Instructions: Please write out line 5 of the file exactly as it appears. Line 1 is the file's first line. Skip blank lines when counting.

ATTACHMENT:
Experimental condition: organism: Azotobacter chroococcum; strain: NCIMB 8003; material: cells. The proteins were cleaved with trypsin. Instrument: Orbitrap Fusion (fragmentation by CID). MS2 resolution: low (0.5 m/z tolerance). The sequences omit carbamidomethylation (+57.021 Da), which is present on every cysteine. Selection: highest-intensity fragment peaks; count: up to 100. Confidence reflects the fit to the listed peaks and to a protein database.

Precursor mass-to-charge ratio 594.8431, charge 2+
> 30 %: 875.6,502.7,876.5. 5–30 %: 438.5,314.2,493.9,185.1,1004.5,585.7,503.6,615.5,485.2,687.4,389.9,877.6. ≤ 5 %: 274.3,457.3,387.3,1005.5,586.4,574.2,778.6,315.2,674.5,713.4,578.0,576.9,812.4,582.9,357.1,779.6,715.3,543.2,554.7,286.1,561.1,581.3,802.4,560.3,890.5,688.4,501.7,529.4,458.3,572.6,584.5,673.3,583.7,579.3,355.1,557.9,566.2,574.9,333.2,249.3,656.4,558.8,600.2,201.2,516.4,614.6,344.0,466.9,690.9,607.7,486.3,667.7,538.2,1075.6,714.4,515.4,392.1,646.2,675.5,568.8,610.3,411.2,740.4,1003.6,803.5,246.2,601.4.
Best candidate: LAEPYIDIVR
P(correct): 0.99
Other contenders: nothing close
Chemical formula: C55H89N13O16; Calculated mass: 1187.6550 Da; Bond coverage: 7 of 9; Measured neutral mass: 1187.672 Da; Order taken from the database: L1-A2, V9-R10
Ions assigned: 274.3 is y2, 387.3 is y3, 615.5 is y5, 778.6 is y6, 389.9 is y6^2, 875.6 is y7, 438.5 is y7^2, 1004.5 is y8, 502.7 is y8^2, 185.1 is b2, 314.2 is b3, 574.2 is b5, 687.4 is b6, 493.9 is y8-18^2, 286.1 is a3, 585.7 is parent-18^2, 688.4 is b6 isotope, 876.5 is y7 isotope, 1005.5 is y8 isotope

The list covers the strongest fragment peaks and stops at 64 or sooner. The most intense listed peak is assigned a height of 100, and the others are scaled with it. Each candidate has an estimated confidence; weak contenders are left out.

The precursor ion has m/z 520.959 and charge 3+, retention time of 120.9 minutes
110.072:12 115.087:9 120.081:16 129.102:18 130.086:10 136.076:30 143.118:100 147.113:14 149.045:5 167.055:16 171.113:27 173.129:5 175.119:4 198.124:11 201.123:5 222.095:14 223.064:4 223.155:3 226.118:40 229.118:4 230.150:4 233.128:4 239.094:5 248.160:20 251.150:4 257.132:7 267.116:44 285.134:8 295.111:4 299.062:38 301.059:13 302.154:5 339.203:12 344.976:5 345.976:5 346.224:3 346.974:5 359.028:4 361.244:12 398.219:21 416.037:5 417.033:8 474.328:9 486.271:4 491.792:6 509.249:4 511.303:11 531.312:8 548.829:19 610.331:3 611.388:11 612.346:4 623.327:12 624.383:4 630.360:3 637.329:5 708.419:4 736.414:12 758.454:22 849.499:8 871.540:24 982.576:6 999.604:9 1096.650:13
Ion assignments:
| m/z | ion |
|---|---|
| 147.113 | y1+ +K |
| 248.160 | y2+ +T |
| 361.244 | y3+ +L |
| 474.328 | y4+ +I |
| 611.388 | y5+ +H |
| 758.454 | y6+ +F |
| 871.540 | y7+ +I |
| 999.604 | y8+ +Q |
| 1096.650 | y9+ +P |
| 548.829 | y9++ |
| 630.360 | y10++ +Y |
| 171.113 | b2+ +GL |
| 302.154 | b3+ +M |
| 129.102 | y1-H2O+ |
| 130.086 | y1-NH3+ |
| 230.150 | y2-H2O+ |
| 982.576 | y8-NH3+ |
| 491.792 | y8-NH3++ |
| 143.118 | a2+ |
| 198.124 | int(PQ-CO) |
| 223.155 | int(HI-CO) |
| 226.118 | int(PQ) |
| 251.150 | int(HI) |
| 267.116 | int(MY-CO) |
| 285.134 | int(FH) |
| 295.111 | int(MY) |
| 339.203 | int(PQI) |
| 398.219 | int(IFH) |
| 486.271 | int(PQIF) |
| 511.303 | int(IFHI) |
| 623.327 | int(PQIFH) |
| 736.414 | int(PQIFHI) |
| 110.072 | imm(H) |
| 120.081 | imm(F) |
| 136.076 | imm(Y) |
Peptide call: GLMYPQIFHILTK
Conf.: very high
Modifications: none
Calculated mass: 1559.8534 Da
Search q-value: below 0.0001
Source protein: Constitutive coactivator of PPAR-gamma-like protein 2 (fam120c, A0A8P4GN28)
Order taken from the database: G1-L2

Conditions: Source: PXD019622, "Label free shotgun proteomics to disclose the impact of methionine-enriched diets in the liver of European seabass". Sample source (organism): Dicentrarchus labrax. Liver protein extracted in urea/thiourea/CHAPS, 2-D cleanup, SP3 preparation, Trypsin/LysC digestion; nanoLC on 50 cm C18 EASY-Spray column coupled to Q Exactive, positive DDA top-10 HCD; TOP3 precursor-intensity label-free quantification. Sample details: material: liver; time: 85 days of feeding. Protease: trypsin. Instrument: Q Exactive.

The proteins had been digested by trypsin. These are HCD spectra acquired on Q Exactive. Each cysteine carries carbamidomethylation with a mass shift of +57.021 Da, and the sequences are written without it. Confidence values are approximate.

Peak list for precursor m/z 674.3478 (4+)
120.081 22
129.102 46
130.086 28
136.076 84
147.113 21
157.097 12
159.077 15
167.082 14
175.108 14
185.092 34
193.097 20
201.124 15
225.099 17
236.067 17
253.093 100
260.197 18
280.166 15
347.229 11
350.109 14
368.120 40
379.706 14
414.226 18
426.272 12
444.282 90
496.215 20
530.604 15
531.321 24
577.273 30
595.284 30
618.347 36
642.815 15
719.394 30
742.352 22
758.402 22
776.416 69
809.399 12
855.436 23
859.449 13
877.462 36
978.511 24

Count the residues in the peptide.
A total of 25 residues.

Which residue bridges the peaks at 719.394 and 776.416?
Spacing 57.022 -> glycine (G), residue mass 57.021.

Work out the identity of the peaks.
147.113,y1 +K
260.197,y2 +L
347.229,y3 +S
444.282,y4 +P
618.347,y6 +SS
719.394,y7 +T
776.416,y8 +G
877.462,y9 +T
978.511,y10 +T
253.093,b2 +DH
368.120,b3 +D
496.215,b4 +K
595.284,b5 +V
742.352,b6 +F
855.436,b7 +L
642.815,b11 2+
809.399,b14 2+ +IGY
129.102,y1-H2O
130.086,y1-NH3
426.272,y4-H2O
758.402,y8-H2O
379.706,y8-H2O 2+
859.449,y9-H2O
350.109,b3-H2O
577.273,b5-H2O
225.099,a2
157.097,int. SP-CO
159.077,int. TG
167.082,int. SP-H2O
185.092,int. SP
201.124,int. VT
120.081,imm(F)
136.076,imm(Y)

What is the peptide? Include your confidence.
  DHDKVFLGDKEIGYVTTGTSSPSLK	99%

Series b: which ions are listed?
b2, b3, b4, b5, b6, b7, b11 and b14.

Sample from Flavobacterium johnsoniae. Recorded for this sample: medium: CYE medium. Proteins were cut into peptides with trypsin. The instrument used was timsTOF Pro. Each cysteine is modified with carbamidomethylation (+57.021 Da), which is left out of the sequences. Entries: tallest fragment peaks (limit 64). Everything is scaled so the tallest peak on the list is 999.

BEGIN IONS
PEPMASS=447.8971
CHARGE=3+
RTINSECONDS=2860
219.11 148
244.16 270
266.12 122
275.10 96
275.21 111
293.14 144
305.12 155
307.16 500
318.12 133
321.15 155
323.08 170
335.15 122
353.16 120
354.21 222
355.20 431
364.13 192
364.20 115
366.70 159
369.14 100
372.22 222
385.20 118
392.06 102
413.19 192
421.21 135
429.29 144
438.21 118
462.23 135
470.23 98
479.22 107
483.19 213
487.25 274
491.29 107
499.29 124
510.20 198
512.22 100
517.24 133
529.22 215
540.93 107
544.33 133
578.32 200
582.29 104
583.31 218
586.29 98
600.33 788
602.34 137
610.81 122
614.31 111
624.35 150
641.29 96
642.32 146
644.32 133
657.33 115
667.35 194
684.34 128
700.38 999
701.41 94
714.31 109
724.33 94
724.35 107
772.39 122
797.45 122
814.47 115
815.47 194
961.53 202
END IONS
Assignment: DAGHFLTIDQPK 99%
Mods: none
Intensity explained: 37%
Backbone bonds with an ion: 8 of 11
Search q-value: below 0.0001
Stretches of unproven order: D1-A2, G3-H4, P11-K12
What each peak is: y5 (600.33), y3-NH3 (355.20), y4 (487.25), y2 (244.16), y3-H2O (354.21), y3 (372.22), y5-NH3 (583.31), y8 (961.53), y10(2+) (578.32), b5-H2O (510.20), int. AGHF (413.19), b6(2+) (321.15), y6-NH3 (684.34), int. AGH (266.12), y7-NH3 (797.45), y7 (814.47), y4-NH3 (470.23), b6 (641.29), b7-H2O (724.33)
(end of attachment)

P(correct): 0.99